OpenVPN Remote Access with iproute2 VRF’s

I’ve recently re-vamped my OpenVPN remote access setup at home. I have always had two separate VPN instances: a “trusted” instance that was not firewalled, and a “normal user” instance that has limited access – just to email, internal websites, etc (but not complete unfettered access). Previously, I had accomplished this by running two separate instances of OpenVPN, and used iptables firewall rules on the VPN endpoint to enforce the access limitations. I use OpenVPN in routed mode, with a separate subnet for VPN users. This limits the spread of broadcasts, and is cleaner / easier to manage in my opinion.

Since I originally deployed that setup four or five years ago, I’ve moved to using zone based firewalls (Vyatta) for my internal routers. I now try to do all of my firewall access control on those devices for simplicity. The VPN endpoint at one location also runs VMware Server. I’ve been trying to move services off of that host so I can convert it to ESXi. In re-designing my OpenVPN configuration, I came up with the following requirements:

  • Should take advantage of the Vyatta router / firewalls for access control (as opposed to maintaining iptables rules on the VPN endpoint)
  • Should still work with OpenVPN in routed mode
  • Should support multiple instances of OpenVPN on a single host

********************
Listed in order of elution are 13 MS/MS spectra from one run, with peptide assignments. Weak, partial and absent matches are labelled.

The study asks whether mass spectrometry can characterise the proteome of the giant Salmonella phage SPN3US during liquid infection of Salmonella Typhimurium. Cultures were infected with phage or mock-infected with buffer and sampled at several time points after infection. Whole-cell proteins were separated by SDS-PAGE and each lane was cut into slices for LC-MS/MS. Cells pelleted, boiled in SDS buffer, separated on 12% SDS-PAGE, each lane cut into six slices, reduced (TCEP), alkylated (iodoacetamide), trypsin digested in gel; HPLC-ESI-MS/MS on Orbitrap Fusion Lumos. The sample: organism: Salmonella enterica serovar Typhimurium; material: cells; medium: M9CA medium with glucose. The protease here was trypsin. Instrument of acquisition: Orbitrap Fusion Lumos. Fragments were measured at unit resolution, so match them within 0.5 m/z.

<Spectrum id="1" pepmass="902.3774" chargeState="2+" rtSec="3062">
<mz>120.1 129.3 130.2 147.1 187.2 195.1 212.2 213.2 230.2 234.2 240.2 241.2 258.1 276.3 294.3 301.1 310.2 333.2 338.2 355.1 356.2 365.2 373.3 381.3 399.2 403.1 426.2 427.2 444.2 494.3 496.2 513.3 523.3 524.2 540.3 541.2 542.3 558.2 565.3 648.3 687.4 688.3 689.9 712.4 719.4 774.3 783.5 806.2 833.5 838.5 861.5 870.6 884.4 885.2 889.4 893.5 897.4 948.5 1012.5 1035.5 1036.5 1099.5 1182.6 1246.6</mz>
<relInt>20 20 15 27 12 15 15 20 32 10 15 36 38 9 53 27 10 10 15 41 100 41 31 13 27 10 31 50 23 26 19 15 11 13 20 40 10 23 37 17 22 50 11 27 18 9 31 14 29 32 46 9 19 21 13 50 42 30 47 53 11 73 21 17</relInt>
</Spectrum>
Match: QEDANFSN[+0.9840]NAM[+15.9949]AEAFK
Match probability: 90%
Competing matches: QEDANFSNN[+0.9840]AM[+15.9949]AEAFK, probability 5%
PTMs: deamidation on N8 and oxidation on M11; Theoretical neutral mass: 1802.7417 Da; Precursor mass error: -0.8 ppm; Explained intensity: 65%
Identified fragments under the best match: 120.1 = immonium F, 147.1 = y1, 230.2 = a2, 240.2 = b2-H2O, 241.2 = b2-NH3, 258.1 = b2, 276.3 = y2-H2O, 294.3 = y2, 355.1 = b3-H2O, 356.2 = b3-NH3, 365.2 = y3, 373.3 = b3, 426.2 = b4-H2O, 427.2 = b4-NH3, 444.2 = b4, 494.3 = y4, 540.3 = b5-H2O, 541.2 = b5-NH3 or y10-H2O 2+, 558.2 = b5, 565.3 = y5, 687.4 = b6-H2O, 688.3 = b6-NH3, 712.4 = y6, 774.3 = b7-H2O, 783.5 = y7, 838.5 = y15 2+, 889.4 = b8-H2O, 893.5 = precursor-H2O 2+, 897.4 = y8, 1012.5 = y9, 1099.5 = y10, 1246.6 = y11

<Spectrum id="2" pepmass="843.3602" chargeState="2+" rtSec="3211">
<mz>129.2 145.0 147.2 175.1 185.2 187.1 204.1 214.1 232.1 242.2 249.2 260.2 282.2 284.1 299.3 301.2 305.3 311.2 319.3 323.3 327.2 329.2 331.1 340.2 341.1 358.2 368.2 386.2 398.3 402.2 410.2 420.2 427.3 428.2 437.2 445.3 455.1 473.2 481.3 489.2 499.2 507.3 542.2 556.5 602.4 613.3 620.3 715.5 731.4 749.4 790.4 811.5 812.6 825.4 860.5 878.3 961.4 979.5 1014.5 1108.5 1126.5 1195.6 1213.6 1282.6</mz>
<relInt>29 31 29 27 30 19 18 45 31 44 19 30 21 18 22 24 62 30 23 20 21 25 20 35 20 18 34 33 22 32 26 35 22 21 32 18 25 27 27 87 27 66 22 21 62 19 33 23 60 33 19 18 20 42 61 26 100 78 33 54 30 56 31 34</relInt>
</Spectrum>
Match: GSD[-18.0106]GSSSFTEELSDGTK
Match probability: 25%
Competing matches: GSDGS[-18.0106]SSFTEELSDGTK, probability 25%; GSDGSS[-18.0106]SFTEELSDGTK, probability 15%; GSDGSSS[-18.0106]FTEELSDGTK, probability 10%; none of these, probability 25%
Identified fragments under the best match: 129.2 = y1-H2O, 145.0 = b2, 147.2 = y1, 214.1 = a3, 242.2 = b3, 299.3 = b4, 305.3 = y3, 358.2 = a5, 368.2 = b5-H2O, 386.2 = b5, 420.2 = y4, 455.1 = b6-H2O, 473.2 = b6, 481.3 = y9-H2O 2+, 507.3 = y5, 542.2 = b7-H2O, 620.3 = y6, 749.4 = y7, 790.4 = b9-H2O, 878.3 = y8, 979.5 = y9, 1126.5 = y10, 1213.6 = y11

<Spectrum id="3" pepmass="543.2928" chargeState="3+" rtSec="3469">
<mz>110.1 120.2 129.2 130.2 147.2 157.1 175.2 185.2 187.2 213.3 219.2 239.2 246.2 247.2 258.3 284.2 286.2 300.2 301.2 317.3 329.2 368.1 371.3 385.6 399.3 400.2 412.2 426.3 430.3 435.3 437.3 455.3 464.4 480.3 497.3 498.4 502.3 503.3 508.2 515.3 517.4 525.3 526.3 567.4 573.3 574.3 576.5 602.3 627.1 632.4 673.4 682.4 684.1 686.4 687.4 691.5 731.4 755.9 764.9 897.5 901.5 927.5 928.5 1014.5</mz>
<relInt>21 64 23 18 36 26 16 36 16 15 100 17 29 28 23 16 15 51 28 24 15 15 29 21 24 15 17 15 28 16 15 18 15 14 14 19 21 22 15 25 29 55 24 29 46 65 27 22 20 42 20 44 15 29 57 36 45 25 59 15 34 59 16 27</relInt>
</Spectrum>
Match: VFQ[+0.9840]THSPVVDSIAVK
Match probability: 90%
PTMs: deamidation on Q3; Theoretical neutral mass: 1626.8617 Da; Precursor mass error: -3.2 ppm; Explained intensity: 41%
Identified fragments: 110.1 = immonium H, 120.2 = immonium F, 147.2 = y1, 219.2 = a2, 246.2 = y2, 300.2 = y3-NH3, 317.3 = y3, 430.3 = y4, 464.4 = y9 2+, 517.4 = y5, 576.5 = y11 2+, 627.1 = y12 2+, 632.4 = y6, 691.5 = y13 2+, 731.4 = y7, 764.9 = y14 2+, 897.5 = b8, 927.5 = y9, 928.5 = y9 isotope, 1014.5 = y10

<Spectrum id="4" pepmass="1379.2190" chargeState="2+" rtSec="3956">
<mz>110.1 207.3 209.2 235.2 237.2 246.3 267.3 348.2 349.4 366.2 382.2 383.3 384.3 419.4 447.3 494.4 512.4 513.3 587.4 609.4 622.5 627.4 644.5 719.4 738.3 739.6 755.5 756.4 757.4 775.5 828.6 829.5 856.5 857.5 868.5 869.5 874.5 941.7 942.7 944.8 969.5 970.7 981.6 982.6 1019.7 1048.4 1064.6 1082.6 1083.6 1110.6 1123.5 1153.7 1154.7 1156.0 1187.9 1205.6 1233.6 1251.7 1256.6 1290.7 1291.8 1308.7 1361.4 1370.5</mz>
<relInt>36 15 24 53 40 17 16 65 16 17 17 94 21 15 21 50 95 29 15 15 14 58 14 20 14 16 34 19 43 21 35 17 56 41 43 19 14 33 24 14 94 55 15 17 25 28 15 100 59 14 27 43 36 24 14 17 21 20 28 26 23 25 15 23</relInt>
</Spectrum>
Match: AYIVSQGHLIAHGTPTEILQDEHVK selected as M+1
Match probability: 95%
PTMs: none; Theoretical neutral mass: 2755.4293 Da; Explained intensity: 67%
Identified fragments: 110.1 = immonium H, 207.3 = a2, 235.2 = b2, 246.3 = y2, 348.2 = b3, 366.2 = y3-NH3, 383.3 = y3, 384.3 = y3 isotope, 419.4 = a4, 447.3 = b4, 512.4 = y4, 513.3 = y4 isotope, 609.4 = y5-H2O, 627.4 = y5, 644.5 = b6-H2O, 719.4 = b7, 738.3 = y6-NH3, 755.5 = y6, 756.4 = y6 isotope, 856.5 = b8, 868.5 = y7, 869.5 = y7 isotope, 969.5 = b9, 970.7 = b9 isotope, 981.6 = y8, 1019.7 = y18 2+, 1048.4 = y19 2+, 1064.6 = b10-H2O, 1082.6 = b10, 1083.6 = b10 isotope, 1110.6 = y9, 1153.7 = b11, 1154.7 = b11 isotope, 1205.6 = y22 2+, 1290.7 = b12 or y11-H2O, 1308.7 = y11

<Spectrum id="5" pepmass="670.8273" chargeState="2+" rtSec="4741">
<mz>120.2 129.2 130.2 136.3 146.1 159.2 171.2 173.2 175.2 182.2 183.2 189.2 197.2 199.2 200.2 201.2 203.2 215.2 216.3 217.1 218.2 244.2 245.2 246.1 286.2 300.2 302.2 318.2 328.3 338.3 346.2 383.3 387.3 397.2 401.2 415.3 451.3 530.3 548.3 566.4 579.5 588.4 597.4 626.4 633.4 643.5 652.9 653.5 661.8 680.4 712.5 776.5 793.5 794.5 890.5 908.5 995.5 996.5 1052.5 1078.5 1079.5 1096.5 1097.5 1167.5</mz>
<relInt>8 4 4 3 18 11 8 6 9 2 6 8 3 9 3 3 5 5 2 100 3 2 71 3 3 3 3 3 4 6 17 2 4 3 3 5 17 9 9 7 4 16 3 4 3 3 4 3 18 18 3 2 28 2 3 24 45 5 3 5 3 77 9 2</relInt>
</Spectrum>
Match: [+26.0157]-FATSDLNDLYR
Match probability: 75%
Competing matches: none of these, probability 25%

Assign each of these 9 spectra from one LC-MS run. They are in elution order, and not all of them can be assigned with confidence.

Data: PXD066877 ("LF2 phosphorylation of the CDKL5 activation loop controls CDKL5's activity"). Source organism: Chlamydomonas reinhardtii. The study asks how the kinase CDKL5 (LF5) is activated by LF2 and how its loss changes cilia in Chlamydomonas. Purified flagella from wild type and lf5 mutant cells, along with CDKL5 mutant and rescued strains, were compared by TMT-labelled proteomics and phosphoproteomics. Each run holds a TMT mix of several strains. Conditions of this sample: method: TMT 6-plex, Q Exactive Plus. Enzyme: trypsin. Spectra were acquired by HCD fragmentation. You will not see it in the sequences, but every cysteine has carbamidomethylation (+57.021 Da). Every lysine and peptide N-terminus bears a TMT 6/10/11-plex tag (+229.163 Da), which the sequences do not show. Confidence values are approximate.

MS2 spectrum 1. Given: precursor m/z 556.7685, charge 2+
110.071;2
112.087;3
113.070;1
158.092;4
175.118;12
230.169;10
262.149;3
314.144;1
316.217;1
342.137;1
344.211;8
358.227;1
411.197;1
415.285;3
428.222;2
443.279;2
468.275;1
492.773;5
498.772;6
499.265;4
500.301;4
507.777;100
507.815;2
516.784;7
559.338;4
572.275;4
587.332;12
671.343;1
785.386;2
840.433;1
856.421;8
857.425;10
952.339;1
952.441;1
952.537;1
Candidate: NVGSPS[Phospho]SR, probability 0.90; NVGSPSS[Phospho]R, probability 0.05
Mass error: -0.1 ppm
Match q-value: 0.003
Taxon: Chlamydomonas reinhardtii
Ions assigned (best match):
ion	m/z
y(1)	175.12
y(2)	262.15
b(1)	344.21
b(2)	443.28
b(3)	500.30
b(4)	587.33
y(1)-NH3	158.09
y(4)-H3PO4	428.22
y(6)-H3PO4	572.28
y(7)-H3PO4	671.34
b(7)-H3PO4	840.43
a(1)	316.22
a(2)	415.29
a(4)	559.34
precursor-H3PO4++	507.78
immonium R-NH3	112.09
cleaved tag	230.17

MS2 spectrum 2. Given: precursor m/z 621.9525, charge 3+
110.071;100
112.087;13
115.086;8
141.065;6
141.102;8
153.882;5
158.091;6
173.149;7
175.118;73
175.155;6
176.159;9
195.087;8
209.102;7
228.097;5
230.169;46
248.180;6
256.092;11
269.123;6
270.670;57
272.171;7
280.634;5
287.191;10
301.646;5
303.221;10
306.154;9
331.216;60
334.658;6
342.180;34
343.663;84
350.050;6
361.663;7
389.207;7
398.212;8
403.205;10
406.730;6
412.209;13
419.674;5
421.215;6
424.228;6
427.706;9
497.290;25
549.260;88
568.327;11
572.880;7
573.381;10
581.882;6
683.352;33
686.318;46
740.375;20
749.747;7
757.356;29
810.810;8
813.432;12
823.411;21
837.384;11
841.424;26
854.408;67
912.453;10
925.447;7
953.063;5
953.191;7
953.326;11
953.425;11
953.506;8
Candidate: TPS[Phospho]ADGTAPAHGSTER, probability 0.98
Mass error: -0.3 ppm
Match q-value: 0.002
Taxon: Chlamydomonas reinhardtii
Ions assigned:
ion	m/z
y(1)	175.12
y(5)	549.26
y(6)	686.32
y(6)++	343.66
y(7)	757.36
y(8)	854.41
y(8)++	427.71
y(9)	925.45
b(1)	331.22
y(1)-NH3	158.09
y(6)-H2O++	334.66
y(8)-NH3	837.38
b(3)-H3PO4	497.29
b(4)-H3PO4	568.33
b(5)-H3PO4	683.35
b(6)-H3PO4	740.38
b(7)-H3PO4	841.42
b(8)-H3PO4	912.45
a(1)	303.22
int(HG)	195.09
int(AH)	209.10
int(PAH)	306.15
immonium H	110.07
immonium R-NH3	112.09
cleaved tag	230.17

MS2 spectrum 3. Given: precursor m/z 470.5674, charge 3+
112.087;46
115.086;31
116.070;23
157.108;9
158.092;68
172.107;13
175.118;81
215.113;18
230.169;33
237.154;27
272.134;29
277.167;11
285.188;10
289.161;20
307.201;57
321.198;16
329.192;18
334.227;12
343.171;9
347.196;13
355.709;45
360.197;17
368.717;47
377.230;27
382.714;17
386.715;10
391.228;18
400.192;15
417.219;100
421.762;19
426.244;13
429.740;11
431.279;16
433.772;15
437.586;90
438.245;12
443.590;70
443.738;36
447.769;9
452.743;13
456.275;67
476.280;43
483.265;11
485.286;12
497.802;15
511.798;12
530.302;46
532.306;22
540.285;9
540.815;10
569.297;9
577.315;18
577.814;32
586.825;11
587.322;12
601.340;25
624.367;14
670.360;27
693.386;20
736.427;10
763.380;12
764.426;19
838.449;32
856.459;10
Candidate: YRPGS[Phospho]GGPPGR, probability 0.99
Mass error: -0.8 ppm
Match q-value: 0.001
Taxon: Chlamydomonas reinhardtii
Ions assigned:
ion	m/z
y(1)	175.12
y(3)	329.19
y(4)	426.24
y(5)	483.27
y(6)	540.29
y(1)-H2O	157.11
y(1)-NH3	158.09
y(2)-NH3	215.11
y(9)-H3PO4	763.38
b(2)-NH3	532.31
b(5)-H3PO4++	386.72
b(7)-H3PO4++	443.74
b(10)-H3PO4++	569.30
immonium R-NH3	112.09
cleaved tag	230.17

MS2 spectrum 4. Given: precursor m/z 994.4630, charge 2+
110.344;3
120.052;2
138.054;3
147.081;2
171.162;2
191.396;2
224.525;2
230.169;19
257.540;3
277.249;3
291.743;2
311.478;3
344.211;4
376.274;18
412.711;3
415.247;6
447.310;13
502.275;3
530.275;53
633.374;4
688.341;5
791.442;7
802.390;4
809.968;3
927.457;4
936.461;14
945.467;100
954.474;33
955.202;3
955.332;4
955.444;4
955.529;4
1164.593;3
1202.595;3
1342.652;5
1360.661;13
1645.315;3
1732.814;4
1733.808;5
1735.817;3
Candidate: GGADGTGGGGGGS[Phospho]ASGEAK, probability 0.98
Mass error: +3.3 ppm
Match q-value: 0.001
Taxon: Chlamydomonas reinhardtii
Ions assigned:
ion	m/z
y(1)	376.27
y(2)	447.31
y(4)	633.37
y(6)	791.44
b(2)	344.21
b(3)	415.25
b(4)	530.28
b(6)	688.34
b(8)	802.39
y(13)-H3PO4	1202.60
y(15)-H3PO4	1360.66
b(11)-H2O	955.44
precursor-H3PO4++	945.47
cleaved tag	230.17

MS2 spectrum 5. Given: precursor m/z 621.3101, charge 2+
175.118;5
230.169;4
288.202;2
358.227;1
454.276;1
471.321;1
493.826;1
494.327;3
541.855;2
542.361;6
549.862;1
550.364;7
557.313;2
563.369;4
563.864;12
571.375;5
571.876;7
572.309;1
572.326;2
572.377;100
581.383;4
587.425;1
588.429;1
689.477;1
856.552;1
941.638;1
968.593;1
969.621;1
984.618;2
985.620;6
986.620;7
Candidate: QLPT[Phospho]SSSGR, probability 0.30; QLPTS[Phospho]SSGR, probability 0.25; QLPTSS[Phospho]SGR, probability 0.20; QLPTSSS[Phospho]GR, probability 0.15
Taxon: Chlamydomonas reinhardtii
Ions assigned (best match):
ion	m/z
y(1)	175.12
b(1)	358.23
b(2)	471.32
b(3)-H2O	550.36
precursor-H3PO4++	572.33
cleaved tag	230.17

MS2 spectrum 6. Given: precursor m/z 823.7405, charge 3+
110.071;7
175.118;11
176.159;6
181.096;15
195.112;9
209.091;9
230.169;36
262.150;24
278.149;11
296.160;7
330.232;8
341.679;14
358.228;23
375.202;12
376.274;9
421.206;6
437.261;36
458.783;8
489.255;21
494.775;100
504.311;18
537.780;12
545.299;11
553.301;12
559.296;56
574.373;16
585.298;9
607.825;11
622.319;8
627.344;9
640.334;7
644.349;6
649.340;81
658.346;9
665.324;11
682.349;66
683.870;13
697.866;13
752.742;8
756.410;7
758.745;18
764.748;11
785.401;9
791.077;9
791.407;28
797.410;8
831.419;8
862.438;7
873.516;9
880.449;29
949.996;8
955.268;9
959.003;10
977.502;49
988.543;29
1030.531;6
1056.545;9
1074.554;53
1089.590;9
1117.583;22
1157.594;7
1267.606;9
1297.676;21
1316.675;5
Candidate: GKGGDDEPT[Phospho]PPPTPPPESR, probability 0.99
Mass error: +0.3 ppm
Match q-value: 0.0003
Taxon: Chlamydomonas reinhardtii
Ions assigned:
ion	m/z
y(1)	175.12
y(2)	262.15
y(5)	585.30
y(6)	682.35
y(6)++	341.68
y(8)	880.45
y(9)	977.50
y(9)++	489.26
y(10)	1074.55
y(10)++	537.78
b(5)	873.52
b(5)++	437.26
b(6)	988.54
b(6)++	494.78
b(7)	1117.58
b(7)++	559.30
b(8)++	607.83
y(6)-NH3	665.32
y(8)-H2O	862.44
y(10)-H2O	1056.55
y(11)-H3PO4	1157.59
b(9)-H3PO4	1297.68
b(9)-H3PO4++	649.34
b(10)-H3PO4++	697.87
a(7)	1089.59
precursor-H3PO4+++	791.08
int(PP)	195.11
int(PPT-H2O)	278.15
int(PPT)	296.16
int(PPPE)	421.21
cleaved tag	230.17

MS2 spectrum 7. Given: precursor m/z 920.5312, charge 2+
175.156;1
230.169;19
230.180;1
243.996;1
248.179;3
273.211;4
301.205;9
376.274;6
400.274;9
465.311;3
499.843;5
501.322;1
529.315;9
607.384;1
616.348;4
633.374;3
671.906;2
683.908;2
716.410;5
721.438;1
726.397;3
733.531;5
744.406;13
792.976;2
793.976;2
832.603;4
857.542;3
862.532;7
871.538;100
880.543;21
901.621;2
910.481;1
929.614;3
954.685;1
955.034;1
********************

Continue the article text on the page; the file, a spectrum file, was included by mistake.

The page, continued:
The design I came up with to meet those requirements uses VRF’s on the Linux host through iproute2. VRF support on Linux is a little kludgier than what you would find on a Cisco router for instance, but it is usable and works well for this purpose. The VRF’s are necessary to isolate the “trusted” and “user” traffic on the VPN endpoint. Without them, all of the traffic would use the same routing table, and I wouldn’t be able to separate the traffic out into separate zones on my firewall. So, I have a separate routing VLAN between my firewall and VPN endpoint for each of the VPN server instances. Instead of having routing VLAN’s, you could probably also use GRE tunnels if you wanted. On the firewall though, each of the routing VLAN’s are put into the appropriate firewall zones. I have five main firewall zones – Trusted, Normal User, Guest, Untrust (Internet), and DMZ. The routing network for the “trusted” VPN instance is included in the Trusted zone, and the normal user VPN instance is placed into the Normal User zone. So, the VPN connections seemlessly have the same firewall ACL’s applied as the client would if they were directly connected inside of the network.